A Clear & Emerging Cyber-Security Threat: APDoS

March 6, 2016 02:00 PM

The advanced persistent denial-of-service (APDoS) attack represents the very best of the worst. It is a clear and emerging cyber security threat that takes the finest that cyber assailants have developed in recent years and combines it into a multi-vector attack campaign that targets all layers of the IT infrastructure: network, server, and application.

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The advanced persistent denial-of-service (APDoS) attack represents the very best of the worst. It is a clear and emerging cyber security threat that takes the finest that cyber assailants have developed in recent years and combines it into a multi-vector attack campaign that targets all layers of the IT infrastructure: network, server, and application.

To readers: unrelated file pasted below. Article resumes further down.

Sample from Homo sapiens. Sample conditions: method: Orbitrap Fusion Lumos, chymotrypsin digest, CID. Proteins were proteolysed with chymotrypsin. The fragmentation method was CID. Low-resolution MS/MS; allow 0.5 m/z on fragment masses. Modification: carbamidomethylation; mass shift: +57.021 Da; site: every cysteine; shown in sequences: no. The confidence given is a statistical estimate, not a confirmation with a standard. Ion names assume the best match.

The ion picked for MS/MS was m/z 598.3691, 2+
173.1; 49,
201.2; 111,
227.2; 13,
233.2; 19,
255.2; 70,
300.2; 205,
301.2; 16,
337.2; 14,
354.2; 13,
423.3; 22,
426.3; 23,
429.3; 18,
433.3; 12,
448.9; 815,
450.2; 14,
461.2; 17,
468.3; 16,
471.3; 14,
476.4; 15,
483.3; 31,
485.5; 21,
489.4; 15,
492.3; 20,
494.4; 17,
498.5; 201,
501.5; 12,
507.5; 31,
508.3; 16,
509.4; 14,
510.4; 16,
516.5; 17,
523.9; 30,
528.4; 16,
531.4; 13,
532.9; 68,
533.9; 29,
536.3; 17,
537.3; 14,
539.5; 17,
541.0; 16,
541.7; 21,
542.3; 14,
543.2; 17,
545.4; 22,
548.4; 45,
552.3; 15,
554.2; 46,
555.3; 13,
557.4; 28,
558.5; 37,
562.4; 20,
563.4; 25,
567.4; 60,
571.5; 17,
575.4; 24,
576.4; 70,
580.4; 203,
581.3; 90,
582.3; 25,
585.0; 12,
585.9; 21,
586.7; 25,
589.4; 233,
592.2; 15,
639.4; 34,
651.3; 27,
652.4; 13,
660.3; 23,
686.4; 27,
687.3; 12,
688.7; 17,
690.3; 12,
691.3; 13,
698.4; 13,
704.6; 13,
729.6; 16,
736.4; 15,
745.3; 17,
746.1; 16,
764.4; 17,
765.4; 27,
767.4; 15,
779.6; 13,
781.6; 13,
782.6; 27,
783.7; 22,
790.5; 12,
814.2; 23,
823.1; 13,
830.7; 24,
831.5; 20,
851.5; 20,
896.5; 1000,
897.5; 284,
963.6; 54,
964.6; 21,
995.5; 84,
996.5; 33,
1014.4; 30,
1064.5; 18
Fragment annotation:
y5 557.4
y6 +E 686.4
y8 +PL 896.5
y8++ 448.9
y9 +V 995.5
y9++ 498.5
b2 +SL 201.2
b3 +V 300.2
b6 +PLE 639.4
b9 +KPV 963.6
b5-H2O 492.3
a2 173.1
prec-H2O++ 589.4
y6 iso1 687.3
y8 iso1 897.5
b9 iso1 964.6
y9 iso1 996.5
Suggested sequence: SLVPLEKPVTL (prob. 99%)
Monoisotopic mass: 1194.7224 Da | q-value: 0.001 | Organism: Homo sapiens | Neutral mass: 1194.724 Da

Specifically, APDoS attacks involve massive network-layer DDoS attacks and focused application layer (HTTP) floods, followed by repeated SQLI and XSS attacks occurring at varying intervals. Typically, perpetrators simultaneously use five to eight attacks vectors involving up to tens of millions of requests per second, often accompanied by large SYN floods.

APDoS Attributes

At its core, APDoS assaults are a plethora of attack vectors combined into a single campaign, and thus representative of a number of cyber security trends and attributes being seen in the marketplace today. APDoS attacks target an organization's "blind spot" by increasing the number of attack vectors launched in parallel targeting different layers of the network and data center. This can include not just the target organization, but also service providers that provide Internet and cloud computing services and/or managed DDoS mitigation capabilities to the target organization as well. If only one vector goes undetected, the attack is successful and the results can be highly destructive.